How do you read a User Manual?

Subject: How do you read a User Manual?
From: Geoff Hart <ghart -at- videotron -dot- ca>
To: "TECHWR-L" <techwr-l -at- lists -dot- raycomm -dot- com>
Date: Tue, 15 Jun 2004 21:35:48 -0400

John Posada wrote: <<I'm having a discussion with someone at my company, and unfortunately, he's several layers above me in the company pecking order, so I have to be careful how I approach this with him.>>

True enough. You also have to be a good enough judge of character to determine whether he's the kind of guy who appreciates someone (you) who stands up to him, or one of the (unfortunately common) weasels who insists on "my way or the highway". Different approaches required for each.

<<In a nutshell, he's telling me that users will approach a User's Manual and read it like a novel...they start from the from and read it page after page.>>

It would be illuminating but dangerous to challenge him to produce a single study that indicates this is how people use documentation. For bonus points, ask him to provide any evidence whatsoever that suggests _everyone_ uses manuals the same way, under all circumstances.

That being said, there's no question some people do read the entire manual sometimes. I've done it myself when approaching a new piece of software that I had to master in a tearing great hurry. That approach is completely impractical for typical users, who are thrown into battle with the software after wholly inadequate training (if they get any training at all) and who are given no time to self-educate; it's doubly impractical for large and complex software. Nobody's going to read the Interleaf manuals (about 3 shelf-feet in 1991) like a novel. Trust me on this one.

<<My position is that readers enter the book at any place that contains the content to address their issue at hand.>>

I've recently read various studies that suggest that _most people_ do indeed go straight to the index (or the search function for online materials), find what they're looking for, then set aside the manual. _Nobody_ except us geeks wants to read documentation--heck, it's getting hard to find people who want to read _novels_ as novels these days. Most are prepared to wait for the movie.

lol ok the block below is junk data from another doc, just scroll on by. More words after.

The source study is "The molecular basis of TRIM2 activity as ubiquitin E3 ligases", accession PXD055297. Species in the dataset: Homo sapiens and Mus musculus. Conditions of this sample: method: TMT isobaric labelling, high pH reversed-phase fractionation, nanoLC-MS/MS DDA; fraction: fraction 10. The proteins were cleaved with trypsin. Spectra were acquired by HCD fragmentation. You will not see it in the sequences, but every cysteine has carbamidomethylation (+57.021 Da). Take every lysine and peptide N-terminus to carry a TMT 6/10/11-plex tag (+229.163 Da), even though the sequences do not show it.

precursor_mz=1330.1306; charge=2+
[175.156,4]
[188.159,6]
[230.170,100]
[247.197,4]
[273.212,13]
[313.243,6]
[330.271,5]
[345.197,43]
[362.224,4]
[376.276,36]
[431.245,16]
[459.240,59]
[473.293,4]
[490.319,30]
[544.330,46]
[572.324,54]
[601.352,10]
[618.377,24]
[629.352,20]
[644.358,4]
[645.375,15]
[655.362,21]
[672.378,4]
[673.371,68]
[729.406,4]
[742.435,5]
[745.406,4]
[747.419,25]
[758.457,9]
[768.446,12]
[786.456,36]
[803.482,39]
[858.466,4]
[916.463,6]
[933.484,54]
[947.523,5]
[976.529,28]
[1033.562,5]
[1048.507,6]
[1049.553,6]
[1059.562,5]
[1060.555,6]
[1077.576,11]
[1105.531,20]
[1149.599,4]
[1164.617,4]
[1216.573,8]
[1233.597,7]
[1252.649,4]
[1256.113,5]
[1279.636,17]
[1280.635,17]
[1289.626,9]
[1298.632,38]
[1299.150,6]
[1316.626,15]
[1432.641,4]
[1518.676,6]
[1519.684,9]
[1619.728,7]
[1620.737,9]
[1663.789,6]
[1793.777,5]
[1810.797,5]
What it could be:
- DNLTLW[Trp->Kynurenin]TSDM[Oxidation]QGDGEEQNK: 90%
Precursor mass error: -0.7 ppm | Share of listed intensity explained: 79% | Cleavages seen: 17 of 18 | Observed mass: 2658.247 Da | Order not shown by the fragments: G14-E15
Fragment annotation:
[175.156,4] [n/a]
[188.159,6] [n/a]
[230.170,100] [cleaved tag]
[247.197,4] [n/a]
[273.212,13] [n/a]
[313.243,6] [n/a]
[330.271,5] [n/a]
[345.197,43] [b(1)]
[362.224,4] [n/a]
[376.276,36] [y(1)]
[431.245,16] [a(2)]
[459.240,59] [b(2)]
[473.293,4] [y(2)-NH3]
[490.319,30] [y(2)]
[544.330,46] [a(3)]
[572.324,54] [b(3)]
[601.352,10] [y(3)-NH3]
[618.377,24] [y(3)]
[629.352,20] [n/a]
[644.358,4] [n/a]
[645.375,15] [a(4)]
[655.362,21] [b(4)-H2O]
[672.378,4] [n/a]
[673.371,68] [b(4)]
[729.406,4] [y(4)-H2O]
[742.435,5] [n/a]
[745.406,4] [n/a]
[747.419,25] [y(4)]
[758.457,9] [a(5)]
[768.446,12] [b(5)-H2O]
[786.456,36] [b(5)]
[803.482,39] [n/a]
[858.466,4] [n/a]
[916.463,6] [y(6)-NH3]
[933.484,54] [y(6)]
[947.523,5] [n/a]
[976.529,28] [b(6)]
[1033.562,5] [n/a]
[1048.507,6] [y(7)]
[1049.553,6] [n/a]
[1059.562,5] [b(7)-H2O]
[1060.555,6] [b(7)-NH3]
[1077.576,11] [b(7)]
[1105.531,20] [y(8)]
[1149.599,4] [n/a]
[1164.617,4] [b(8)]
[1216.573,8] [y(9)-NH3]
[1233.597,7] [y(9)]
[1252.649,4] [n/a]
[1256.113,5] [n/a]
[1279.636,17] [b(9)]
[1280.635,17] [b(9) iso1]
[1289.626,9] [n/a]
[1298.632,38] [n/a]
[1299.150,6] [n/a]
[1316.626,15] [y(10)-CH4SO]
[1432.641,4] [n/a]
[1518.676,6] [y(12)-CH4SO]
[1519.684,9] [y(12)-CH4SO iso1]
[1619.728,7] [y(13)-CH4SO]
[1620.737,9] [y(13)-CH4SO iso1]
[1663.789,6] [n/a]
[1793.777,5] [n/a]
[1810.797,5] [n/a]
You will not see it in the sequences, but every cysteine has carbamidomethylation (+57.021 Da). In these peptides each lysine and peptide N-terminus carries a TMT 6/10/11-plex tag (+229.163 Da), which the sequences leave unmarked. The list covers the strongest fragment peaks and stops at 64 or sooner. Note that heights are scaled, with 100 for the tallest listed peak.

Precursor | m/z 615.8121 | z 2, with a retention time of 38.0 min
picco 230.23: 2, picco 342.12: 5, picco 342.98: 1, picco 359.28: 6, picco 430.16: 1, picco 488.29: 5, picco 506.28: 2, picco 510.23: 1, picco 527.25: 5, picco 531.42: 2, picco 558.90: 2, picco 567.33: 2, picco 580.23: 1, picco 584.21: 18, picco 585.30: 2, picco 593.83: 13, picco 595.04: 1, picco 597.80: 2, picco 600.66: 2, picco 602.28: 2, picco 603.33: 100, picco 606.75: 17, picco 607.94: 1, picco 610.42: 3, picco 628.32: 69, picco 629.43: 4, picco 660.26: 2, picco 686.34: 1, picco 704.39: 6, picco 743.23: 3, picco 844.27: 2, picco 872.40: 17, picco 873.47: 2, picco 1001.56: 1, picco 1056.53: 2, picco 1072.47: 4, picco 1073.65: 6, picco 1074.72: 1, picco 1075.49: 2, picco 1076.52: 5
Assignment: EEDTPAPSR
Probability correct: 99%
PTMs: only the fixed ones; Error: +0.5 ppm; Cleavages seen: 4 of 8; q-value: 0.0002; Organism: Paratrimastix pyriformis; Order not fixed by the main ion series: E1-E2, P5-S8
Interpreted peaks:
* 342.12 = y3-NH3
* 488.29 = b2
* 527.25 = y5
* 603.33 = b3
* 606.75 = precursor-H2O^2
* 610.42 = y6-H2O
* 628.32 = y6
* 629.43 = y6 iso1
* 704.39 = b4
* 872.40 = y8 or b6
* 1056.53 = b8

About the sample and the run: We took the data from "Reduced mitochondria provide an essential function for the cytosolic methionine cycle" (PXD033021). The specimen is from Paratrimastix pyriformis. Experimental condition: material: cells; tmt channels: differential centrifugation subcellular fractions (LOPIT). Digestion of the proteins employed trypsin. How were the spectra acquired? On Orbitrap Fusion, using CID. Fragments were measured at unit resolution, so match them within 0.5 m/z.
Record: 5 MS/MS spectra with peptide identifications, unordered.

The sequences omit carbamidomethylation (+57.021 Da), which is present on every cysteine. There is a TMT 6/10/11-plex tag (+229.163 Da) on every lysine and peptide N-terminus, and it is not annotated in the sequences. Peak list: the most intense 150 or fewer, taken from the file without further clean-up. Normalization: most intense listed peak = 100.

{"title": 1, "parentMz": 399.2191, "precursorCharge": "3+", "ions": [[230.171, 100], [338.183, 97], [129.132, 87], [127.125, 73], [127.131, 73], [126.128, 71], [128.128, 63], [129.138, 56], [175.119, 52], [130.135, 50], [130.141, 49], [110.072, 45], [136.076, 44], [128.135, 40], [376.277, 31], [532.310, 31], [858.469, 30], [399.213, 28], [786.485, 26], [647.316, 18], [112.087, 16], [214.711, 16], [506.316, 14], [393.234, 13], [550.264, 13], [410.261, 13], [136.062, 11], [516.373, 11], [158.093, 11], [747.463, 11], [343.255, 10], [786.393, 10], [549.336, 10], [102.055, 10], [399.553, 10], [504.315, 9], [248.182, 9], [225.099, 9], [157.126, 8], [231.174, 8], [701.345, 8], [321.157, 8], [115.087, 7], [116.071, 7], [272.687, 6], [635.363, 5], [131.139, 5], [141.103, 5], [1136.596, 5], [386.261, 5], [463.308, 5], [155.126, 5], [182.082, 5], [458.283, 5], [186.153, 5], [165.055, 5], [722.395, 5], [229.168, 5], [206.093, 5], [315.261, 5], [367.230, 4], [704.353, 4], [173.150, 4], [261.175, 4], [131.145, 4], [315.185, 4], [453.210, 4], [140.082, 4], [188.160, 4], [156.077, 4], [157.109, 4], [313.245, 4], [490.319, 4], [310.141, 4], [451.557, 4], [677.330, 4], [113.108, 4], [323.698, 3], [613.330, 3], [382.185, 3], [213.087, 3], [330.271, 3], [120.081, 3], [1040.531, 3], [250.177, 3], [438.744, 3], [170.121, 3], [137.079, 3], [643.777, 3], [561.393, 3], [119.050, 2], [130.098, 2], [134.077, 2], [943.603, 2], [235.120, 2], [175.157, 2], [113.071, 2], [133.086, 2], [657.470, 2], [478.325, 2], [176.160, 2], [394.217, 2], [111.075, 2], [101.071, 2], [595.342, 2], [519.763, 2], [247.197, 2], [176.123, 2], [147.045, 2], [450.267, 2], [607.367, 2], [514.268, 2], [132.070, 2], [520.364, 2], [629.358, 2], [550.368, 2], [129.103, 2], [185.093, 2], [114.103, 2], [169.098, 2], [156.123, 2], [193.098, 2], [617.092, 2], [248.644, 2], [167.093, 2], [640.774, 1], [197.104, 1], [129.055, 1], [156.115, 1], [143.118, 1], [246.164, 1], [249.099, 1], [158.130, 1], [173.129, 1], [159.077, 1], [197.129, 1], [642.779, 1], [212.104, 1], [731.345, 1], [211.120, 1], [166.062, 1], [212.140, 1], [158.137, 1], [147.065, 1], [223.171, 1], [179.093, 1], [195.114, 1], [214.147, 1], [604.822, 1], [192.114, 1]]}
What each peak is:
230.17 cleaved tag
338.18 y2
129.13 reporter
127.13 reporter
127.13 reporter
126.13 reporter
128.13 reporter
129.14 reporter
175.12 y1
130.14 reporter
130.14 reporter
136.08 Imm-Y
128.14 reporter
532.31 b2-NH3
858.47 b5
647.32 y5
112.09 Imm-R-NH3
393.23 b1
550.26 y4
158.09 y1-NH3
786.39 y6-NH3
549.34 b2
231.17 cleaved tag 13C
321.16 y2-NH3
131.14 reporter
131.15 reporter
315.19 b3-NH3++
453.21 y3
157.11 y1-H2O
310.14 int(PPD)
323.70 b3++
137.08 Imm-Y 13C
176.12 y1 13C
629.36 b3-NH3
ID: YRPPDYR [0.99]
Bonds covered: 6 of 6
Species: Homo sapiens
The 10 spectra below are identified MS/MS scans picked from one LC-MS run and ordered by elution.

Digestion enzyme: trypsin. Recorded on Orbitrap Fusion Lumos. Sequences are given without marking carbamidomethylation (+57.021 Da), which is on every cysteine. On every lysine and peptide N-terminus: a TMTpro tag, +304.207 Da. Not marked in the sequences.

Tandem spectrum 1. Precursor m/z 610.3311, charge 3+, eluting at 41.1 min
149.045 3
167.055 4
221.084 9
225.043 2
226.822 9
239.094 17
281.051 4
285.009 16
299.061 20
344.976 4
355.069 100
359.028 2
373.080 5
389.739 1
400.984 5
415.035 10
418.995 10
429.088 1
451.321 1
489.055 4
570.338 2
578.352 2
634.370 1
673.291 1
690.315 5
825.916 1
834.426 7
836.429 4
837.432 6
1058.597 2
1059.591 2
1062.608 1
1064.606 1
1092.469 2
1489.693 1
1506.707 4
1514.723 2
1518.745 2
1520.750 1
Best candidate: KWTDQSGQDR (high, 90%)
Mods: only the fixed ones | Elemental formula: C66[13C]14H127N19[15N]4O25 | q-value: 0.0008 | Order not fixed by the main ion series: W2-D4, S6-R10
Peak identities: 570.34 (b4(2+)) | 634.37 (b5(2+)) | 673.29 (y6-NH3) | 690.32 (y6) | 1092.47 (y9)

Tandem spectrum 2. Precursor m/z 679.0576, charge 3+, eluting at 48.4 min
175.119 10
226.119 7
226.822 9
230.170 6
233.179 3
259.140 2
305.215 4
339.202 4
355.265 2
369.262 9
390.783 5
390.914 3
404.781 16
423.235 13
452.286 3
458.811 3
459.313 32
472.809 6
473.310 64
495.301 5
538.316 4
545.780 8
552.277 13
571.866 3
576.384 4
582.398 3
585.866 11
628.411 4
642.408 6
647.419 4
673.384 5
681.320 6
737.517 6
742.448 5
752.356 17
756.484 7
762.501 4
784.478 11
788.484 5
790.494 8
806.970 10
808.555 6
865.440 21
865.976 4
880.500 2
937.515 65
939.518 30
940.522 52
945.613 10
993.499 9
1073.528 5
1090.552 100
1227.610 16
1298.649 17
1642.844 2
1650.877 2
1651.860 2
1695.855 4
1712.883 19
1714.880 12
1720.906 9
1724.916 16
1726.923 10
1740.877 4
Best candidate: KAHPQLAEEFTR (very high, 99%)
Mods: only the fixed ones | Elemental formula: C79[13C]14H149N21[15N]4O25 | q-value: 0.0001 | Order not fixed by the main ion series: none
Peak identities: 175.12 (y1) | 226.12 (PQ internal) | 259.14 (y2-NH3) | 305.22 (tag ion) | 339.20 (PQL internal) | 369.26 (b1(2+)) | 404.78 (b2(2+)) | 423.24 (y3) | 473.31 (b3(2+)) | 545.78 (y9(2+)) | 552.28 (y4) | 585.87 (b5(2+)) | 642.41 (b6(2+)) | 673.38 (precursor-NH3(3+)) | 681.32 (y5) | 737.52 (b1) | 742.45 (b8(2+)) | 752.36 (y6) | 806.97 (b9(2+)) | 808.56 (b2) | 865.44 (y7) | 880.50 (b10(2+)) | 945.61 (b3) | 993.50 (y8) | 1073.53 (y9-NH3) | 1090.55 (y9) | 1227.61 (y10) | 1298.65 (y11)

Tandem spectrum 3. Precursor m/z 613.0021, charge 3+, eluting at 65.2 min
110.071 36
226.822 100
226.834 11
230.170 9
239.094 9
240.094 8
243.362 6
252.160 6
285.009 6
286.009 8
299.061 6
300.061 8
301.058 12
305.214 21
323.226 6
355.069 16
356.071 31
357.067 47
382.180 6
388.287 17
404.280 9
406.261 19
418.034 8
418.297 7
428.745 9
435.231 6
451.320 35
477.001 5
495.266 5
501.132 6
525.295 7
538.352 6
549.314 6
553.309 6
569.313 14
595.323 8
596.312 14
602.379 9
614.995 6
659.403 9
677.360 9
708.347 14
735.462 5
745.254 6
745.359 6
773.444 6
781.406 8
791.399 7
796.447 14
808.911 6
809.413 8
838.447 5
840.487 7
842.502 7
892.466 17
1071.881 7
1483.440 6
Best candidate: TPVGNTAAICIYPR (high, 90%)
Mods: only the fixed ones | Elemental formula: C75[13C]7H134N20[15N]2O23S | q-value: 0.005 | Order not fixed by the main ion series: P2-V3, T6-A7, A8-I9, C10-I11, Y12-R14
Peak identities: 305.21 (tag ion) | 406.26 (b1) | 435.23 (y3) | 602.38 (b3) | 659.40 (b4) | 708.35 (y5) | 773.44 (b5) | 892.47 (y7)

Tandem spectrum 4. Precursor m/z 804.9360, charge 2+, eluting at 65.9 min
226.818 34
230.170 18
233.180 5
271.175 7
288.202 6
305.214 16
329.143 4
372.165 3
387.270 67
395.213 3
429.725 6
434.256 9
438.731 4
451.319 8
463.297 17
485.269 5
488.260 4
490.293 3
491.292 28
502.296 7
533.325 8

<<The impact to this is that he feels information should be organized so that as you get further in the book, you can assume the person already knows whatever it is about the application that got them to that point and never have to address it again, even in passing.>>

As a general rule, that's nonsense. Even the people who do read the book cover to cover once will have forgotten half of what they've read within a week (standard rule of thumb in the training field); if they're like most people, and only use about 20% of the functionality, they'll forget the remaining 80% of the material within a week, then forget half of the remainder within another week. From that point onwards, they'll be using the index heavily, since there won't be time to re-read the whole manual to discover what they've missed.

Ask your manager to try this test: Select any user manual on his bookshelf that he read more than a couple weeks ago. Flip randomly to any part of the manual, look for a procedure with extensive cross-references, and ask him how to perform the procedure on that page. Unless he's got an eidetic memory, he'll get the point. You could also collect a dozen or so manuals from around the office and ask him to find a single one that doesn't use cross-references or redundant information. That also makes the point.

<<I'm taking the position that anywhere in the book, they need to know something about what got them there, either in description or through sufficient cross-referencing (which he also dislikes).>>

You're right; he's wrong. It's really that simple. But if he's the "my way" type mentioned above, you won't be able to win this particular pissing match, and you'll need to see if he can live with some kind of compromise.

--Geoff Hart ghart -at- videotron -dot- ca
(try geoffhart -at- mac -dot- com if you don't get a reply)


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RE: How do you read a User Manual: From: John Posada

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